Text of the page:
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6.1 magnitude earthquake shakes Japan; hundreds injured

This picture shows a collapsed house following an earthquake in Ibaraki City, north of Osaka prefecture on June 18, 2018. - At least two people, including a child, were killed on June 18, after a strong quake rocked the second city of Osaka during the morning rush hour, Japan's government said. (STR/AFP/Getty Images)

A 6.1 magnitude earthquake shook the western Japanese city of Osaka on Monday, collapsing buildings and injuring more than 300 people. At least three people have died.

Here's what you need to know

The earthquake began at around 8 a.m. local time,  during morning rush hour. While the earthquake was centered near Osaka, it affected a large portion of western Japan.

At least three people have been reported to have died from the earthquake so far: two men in their 80s and a 9-year-old girl. The young girl was killed by a concrete wall that fell on her while she was walking at her elementary school.

The government officially reported that 307 people were injured in the earthquake, but national broadcaster NHK reported that the number of injured was at least 350.

Around 700 people were reportedly in evacuation centers, according to NHK. Local airports and trains were shut down, and 170,000 people were temporarily without power. Several scattered, small fires also broke out as a result of the damage.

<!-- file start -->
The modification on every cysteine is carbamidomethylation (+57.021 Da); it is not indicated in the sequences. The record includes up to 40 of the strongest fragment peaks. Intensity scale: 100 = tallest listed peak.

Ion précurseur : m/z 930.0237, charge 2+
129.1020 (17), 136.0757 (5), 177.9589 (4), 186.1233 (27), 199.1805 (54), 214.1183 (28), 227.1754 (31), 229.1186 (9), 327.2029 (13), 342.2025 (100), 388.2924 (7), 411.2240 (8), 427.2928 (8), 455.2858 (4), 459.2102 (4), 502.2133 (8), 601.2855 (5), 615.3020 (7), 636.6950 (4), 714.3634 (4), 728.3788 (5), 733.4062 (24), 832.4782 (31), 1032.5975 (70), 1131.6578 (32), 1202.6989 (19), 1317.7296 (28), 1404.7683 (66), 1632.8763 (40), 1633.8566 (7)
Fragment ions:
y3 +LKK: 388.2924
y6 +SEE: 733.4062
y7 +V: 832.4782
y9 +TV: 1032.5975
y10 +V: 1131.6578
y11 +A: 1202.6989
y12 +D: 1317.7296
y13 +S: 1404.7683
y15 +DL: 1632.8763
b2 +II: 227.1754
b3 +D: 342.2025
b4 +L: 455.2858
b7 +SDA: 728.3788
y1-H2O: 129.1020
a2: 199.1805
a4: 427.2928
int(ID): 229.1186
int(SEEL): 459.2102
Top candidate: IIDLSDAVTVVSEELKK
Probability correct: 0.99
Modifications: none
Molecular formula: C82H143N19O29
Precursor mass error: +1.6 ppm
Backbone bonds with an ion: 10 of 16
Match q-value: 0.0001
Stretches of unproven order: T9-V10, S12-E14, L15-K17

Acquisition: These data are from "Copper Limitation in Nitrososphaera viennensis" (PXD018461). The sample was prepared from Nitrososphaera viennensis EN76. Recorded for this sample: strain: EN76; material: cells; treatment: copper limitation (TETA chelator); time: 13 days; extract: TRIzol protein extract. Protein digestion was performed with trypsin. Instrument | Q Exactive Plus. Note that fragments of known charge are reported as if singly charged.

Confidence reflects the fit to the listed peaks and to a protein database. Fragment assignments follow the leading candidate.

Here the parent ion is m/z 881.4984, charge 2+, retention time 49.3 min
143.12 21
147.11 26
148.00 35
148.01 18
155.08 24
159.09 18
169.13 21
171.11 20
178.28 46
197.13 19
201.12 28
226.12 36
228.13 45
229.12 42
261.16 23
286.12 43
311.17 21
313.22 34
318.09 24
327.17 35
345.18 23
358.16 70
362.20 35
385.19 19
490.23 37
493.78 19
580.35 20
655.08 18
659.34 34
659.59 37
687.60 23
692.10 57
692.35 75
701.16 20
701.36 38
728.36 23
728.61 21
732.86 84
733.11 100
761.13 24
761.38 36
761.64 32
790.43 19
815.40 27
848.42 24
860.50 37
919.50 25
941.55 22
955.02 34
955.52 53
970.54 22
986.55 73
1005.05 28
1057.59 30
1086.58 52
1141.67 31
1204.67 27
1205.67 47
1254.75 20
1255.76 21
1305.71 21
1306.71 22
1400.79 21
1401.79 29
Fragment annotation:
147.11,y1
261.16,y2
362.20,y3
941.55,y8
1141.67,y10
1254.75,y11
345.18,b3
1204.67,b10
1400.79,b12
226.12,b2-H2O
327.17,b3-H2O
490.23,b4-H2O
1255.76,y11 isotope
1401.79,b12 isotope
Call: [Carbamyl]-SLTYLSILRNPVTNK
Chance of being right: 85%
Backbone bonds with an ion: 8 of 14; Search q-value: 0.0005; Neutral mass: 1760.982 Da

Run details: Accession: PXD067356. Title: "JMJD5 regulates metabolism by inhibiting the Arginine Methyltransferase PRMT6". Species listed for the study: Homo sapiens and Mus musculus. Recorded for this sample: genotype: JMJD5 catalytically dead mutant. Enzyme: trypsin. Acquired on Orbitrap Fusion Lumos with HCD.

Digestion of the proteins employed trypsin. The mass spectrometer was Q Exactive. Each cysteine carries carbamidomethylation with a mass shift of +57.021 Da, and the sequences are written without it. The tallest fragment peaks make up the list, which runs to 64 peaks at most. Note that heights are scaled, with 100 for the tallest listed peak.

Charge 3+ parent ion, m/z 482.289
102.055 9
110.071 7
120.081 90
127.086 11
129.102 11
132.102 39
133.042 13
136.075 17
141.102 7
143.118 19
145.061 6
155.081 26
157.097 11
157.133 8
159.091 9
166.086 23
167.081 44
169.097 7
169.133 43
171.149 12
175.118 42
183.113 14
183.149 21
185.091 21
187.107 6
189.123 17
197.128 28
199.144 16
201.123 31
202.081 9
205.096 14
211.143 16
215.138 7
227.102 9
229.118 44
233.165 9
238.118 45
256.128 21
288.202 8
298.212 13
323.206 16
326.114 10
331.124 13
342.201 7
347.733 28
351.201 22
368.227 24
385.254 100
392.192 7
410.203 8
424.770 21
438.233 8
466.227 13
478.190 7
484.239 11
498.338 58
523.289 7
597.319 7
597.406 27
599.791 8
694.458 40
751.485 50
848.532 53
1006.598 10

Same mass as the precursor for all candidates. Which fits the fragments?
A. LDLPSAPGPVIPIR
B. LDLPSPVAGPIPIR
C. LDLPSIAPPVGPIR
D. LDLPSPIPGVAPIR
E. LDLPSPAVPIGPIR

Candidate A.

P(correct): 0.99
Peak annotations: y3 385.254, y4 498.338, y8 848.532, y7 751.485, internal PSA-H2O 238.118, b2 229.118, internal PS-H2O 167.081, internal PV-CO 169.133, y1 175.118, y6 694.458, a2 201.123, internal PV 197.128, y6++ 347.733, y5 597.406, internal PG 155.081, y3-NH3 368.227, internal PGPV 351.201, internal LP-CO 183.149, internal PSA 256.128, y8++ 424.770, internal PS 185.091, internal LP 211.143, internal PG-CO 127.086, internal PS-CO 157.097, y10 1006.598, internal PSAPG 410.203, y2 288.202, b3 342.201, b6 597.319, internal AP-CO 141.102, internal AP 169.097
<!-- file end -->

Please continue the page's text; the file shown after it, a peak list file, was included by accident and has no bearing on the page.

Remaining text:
Reuters reported that no damage was reported at the nearby Mihama, Takahama, and Ohi nuclear power plants, averting another Fukushima-esque disaster.

How strong was it?

While Japan declared that the earthquake registered at 6.1, the U.S. Geological Survey (USGS) measured it at a 5.3 magnitude.

According to the USGS, any earthquake 5.9 or below shold cause “negligible” damage to “buildings of good design and construction,” but could cause “considerable damage in poorly built or badly designed structures.” An earthquake over 6.0, however, could result in damage to even well-built structures.

Is it over now?

According to a BBC report, Japan's meteorological agency said that there could be another earthquake, and a big one, within the next few days.

Officials warn that rain and landslides could still cause additional damage in areas destabilized by the earthquake.

What else?

A slightly less intense 5.6 magnitude earthquake struck Guatemala three-and-a-half hours after the quake in Japan. However, officials in that country, which had recently been hit by a deadly volcanic eruption, reported that the earthquake did not cause any damage or injuries.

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